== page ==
10 October 2017
Week 1: Kampala Fashion Week!
I arrive in Kampala on Monday 25th September and get straight into fittings for the upcoming shows. Today we are fitting for the SEED show. The seed show (Skilled Expressive Entrepreneurial Designers show) is run by the US embassy to promote fashion entrepreneurship among the youth in Uganda’s fashion industry. The ten finalists receive mentorship by an established designer and training in sustainable methods of production. They each present one look for the opening show of Fashion week.
I am part of the LDJ Production team who have come over from New York to help produce Kampala Fashion Week since its inception in 2014. We are working closely with Gloria Wavamuno and Edward Sempa who, on top of presenting their collections, are also the organisers of KFW. Edward previously studied fashion print at Central Saint Martins before returning to Kampala to start his own brand Catherine and Sons. He now has a studio with 40 machines and a store in the centre of Kampala. Using environmentally responsible materials and recycled fabrics, each of his pieces are unique.
- Image - Gloria Wavamuno’s collection (left) and a look from Edward’s collection (right) during fittings.
Fittings for the rest of the designers continue for the next couple of days. Each designer brings their collection and we select and fit models, style the collection and arrange the run of show. I get the volunteers to teach me Ugandan in between fittings. Ugandans have a very special and warm energy- I can’t really describe it. Located in a beautiful tropical forest setting of the Muyenga hill district of Kampala, KFW was certainly not your typical fashion show venue. The shows ran from Thursday through to Saturday with a lot of dancing in between! There is currently a lot of tension in Uganda over the government’s wish to remove age limits for presidential candidates. Having been in office since 1986, Musevini is pushing for re-election again in order that he can remain in power for life. The multiple arrests of opposition leaders and protesters have sparked frustration among Ugandans. This along with the poor traffic circulation in the city means everything happens at least two hours late!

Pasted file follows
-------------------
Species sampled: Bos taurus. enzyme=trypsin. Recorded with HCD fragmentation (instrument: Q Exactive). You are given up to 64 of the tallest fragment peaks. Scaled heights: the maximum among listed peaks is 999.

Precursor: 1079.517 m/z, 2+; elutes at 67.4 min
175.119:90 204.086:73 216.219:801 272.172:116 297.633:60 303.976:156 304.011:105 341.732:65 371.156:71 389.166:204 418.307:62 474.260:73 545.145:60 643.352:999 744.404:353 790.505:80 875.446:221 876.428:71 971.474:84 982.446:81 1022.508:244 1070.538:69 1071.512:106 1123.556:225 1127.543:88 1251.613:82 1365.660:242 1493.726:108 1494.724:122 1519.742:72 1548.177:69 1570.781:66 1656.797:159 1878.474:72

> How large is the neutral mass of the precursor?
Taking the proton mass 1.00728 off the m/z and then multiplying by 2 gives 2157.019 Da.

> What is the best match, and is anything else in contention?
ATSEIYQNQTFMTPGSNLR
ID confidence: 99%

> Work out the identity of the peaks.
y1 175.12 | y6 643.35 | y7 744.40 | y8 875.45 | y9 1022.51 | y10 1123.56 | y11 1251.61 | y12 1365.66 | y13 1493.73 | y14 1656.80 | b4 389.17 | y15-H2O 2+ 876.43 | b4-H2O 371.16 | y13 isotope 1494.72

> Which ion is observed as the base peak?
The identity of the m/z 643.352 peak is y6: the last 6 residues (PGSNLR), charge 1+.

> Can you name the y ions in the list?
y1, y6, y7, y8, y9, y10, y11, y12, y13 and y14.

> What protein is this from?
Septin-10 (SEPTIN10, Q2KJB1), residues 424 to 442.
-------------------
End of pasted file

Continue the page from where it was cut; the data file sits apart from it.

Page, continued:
I am surprised by how young most of the designers are and most of them are self taught. Among my favourite designers were those who featured innovative ways of using existing natural or recycled materials. Garments were made from bark cloth, a fabric made from the bark of the Matuba tree and accessories made from banana leaves or recycled tyre and polythene.
I got to know the designer behind Njola Impressions-the amazing recycled tyre accessories. She is extremely passionate about her vision and the recycling aspect of her work. Her next step is to train girls (100 per month and she is hoping to train 1200 girls in 2018) how to make the accessories. In this way her mission is to clean up the streets by using waste materials, whilst teaching young women a marketable skill.
- A look from Gloria’s collection on the runway. Visit http://www.vogue.it/en/vogue-talents/news/2017/10/06/kampala-fashion-week-uganda-ldj-productions/
for more images of KFW.
- One of the SEED show designers and his design featuring banana leaf hat and collar and bark cloth dress. The bark cloth was organically dyed to produce the blue colour.
For more information about PFF and my involvement with them, please read my introduction here: http://www.sarabandefoundation.org/2017/09/20/cecily-the-paper-fig-foundation/